Wednesday, September 7, 2011

Pharmaceutical trials - elderly often excluded

I wrote about this in my book, but 'Elderly Often Excluded From Clinical Trials'  speaks of the severe limitations of drug testing.
Pharmaceuticals determine which population they may exclude (seniors), and do not test those with comorbidities. Most of us are fighting more than one disease, rather than less. The drug trial results would be different on 45-year-olds than those over 70.

Morbidity rates of those undergoing surgery are clear, yet some surgeries are carried out. One must be proactive and ask the questions.


Clinical Trials Neglect the Elderly

In last month’s Journal of General Internal Medicine, a University of Michigan team pointed to some systemic problems. Analyzing more than 100 studies published during 2007 in prestigious medical journals, the researchers found that more than 20 percent excluded participants above a particular age. That actually represented considerable progress; a previous study of trials published from 1994 to 2006 found that 39 percent had excluded people over age 65.


More disturbingly, even when older people aren’t barred by age, they get left out for other reasons. More than 45 percent of the trials that didn’t have age limits excluded people for having other illnesses or cognitive impairment, for having a reduced life expectancy or physical disabilities or functional limitations, even for living in a nursing home or senior residence – all restrictions that tend to remove the elderly from the mix. Simply requiring study participants to show up at an office or clinic for regular monitoring may prevent frail elders or those who lack transportation from participating.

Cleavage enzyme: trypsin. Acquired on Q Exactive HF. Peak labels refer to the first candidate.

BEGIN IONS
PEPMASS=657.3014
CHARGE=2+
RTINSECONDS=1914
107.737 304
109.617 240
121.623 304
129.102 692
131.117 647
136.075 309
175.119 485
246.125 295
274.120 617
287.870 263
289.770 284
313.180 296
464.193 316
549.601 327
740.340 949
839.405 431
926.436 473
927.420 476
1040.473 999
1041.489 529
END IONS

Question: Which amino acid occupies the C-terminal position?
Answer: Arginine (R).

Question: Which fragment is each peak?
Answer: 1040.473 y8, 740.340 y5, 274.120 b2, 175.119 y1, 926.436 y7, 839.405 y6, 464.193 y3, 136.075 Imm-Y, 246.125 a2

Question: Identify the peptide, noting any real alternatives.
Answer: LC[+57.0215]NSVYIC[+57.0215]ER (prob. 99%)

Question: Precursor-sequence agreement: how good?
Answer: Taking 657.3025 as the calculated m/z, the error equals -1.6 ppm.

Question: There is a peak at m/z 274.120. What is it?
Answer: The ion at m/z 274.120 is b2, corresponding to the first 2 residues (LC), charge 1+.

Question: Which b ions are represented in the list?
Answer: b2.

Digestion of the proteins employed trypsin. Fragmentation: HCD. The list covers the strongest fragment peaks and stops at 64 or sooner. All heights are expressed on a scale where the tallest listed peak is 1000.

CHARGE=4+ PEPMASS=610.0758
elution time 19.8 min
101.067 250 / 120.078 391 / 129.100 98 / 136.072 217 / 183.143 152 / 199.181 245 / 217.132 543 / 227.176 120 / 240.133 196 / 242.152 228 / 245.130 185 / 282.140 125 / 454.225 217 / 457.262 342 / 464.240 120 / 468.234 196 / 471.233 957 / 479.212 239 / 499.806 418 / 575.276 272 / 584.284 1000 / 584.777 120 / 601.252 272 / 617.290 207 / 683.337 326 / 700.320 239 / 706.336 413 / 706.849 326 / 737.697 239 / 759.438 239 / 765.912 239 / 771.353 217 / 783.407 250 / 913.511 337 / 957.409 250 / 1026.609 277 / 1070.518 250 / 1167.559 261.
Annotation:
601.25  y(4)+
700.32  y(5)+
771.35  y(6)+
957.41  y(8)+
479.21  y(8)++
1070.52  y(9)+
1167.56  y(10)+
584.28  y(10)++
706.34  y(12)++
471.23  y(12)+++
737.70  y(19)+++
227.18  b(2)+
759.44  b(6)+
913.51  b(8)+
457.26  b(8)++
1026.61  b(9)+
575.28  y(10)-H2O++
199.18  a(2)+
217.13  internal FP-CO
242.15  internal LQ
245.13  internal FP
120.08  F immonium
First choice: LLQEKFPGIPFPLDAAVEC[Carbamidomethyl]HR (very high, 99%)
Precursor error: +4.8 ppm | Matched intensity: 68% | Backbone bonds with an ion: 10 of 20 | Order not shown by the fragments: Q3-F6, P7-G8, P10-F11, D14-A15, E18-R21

Clinical Trials Neglect the Elderly

The randomized clinical trial, long the gold standard of medical research, supposedly provides the most reliable data regarding which drugs, devices and procedures prove effective on real patients and which don’t. But when the people enrolled in the trial are quite different from those who will actually use the drug or device or undergo the procedure, the data are far less reliable.
In last month’s Journal of General Internal Medicine, a University of Michigan team pointed to some systemic problems. Analyzing more than 100 studies published during 2007 in prestigious medical journals, the researchers found that more than 20 percent excluded participants above a particular age. That actually represented considerable progress; a previous study of trials published from 1994 to 2006 found that 39 percent had excluded people over age 65.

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